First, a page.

For the first time in the ten years the Mormon Tabernacle Choir has been online, the official website has been updated. It now has a clean, modern look that offers far more information than the previous version.
Fans of the Choir can quickly find upcoming appearances at the top of the front page. This is followed by news highlighted in bright, colorful boxes—a history of the choir, a study on the impact of organ music, and information on choir auditions highlighted this section the day I visited the site.
Need a quick dose of Mormon Tabernacle Choir music? There are videos right on the website you can watch, including an entire televised special. Putting together a holiday wish list? The site offers a complete listing of products with links for sites that sell the music. You can listen to brief clips of each song on the albums. There is also a listing of places on which to find televised appearances.
A blog keeps fans up-to-date on new developments and offers fun insights into the unique choir and visitors can find out about other related programs, including the orchestra and the bell choir.
The Mormon Tabernacle Choir is popular with people around the world, regardless of faith. While some of their music is uniquely Mormon, others are of general religious origin and some are just fun or culturally popular tunes. Their concert tours consistently sell out and include a variety of musical styles that surprise many people. They also include impressive soloists, including the very popular Alex Boyé.
The Choir was nicknamed “America’s Choir” by Ronald Reagan and the nickname has stayed with them since. It was formed in the mid-19th century, making it one of the oldest choirs still in existence. They began broadcasting on radio in 1929 and is one of the longest running programs in history. The program, Music and the Spoken Word, includes a brief non-denominational spiritual message each week, as well as the famed choir music. They’ve performed for ten presidents and sung at the funerals of Franklin D. Roosevelt and John F. Kennedy.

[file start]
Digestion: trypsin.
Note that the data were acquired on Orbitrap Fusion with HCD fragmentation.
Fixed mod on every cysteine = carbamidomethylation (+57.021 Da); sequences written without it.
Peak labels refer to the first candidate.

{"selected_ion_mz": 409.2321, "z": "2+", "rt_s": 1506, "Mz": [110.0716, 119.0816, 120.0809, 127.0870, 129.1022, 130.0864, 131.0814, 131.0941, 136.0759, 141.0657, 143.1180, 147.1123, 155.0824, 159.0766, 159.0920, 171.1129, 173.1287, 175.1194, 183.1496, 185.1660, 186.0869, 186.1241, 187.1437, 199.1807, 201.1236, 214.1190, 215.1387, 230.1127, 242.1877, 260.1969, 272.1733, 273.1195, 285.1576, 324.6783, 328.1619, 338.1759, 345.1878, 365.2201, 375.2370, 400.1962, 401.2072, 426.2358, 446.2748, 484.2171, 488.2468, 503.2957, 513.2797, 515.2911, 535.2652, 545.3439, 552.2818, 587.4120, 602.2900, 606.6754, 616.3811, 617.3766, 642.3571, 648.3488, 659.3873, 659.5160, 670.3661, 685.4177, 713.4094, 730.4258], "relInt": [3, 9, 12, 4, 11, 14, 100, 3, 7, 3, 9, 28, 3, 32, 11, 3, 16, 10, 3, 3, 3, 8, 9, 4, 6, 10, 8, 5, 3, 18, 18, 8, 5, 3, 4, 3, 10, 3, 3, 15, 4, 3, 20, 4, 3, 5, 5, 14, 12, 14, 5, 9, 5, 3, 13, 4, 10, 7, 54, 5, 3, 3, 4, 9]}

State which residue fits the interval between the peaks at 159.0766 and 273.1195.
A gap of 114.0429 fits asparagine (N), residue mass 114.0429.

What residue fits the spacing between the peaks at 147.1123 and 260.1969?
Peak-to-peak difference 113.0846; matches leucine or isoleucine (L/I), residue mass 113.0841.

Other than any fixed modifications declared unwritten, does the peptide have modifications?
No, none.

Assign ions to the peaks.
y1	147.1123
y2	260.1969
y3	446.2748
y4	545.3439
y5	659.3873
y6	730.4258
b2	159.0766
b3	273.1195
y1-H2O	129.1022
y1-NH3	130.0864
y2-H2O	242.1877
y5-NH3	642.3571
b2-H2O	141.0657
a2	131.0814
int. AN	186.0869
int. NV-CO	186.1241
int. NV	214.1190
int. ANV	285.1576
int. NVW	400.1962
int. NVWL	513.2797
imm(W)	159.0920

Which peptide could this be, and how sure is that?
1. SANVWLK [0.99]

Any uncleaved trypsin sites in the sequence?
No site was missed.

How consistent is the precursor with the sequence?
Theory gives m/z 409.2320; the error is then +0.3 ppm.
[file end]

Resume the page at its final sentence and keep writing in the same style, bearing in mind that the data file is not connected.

The choir is made up entirely of unpaid volunteers. Despite the extensive amount of time and sacrifice required, it is very difficult to obtain a place in the choir. Applicants undergo a six-month audition process that includes a personally made recording, a recommendation from a Mormon bishop (lay pastor) stating that the applicant is a church member in good standing, and written tests, as well as vocal auditions in person.
If accepted, they then are assigned to the Temple Square Choral, where they are trained extensively and given opportunities to perform. From there, they graduate into the Mormon Tabernacle Choir, but periodically rotate back into the Choral for renewed training.
The Choir is also known for the impressive organ that accompanies them. Currently, the organ has 11,623 pipes organized into 147 voices and 206 ranks and is made of wood, zinc, and various alloys of tin and lead. However, the original organ was much smaller. It was built by Joseph Ridges and some of his original workmanship still exists in the organ, which has been enlarged and modernized many times.
Terrie Lynn Bittner
The late Terrie Lynn Bittner—beloved wife, mother, grandmother, and friend—was the author of two homeschooling books and numerous articles, including several that appeared in Latter-day Saint magazines. She became a member of the Church at the age of 17 and began sharing her faith online in 1992.